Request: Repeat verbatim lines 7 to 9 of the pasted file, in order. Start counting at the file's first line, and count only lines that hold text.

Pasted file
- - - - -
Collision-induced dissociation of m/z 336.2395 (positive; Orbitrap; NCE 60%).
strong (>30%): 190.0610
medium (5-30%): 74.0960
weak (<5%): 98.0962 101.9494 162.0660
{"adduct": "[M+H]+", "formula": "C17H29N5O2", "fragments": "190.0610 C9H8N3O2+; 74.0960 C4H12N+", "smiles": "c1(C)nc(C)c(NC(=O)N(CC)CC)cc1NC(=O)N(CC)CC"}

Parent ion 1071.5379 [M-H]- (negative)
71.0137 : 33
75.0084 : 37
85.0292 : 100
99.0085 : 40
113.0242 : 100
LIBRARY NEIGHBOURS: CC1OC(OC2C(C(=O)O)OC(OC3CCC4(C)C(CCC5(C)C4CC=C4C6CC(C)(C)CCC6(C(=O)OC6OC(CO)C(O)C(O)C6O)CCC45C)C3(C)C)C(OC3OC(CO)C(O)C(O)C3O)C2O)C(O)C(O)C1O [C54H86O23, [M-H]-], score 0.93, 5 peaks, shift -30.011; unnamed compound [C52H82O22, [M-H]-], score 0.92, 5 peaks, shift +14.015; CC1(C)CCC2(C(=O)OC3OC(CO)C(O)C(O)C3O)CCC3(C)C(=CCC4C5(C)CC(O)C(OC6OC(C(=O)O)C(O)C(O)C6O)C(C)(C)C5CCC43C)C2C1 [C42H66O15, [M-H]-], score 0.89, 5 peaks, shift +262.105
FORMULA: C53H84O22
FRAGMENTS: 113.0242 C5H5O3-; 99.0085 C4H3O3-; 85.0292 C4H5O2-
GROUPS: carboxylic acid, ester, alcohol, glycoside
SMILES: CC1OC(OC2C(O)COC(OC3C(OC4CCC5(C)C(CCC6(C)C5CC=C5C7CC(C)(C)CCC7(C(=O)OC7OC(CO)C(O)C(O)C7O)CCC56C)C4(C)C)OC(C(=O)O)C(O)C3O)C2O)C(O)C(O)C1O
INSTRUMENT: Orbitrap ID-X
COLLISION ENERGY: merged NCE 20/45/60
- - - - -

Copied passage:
71.0137 : 33
75.0084 : 37
85.0292 : 100